If you are one of the millions of developers who use Git, you may have come across the “detached HEAD state”. It is a strange phrase, but it’s not as alarming as it might sound. Here’s what it means. In Git, HEAD refers to the currently checked-out branch’s latest commit. However, in a detached HEAD state, the HEAD does not point to any branch, but instead points to a specific commit or the remote repository. If you want to keep the changes you made while in the detached HEAD state, you can solve this problem with three simple steps: creating a new branch, committing the changes, and merging the changes.
Git allows developers to maintain a history of changes (commits) to their code. It makes collaboration easier by allowing branching to keep code for different features separate and by seamlessly merging commits from multiple people. You can revert to previous commits in seconds if something goes wrong. It is fast, scalable, and has more commands and flexibility than older version control systems (VCS).
However, learning Git is more complicated than it was with older systems. Complex commands and a less intuitive user interface can sometimes lead to unwanted states, including the detached HEAD state. In this article, we will explore what the Git detached HEAD state is and some situations that cause it. Then, we will demonstrate how to save or discard changes in a detached head so you can quickly recover from the situation.
What is a normal HEAD state
Below is a diagram of the Git HEAD in a normal state, pointing to the latest commit in the main branch.
In this image, the HEAD points to the latest commit and current checked-out branch on every commit in the current branch.
HEAD is also a common state when working with multiple branches.
In this situation, you have two branches, the main branch and a feature branch. Since you are checked out to the feature branch, HEAD points there. You can create this scenario with the following Git commands:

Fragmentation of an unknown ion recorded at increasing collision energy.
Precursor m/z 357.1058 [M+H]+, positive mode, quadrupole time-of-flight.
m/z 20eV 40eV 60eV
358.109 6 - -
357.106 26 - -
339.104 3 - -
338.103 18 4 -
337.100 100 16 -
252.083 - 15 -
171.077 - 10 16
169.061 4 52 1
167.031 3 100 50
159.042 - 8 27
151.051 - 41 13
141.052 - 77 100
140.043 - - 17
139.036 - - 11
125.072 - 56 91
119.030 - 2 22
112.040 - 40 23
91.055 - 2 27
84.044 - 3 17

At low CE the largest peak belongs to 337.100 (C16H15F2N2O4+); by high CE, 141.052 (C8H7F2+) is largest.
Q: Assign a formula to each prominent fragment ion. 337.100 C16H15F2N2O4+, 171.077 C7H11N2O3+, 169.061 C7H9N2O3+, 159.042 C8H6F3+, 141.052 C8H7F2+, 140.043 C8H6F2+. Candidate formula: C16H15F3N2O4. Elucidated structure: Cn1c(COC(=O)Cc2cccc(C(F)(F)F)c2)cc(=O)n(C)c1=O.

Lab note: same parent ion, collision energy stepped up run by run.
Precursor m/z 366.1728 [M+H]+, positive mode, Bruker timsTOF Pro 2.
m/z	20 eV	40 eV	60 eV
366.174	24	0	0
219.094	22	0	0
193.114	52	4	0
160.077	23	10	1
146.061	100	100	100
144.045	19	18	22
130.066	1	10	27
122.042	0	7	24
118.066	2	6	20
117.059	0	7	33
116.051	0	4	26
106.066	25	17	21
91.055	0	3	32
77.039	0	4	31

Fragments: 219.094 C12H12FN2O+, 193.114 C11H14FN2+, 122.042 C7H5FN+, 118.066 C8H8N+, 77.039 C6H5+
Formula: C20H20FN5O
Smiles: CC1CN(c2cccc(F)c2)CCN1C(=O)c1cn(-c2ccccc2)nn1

git branch feature git checkout feature git commit -m “checked out to feature” git checkout Main git commit git commit -m “Latest commit” git checkout feature
What does detached HEAD mean?
In Git, the detached HEAD state occurs when the HEAD does not point to a branch, but instead points to a specific commit or the remote repository.
In both of the diagrams in the previous section, HEAD points to the most recent commit in the currently checked out branch, which is its normal state. In Git, you can also check out a particular commit, which results in the detached HEAD state. Continuing from the previous scenario, if you check out to the first commit on the main branch, you will see that HEAD is now detached.
In this case, HEAD does not point to any branch—it references a commit.
Scenarios that can cause a detached HEAD state
You can find yourself in a detached HEAD state primarily through two scenarios:
- Checking out a specific Secure Hash Algorithm 1 (SHA-1) commit hash
- Checking out to a remote branch without fetching it first
We already demonstrated that if you check out the SHA-1 commit hash, you will be in the detached HEAD state. Another situation that causes a detached HEAD is checking out the remote branch. If you check out to the origin (main) branch, which is read-only, you will be in the detached HEAD state.
Some other scenarios can cause a detached HEAD as well. For example, checking out to a specific tag name or adding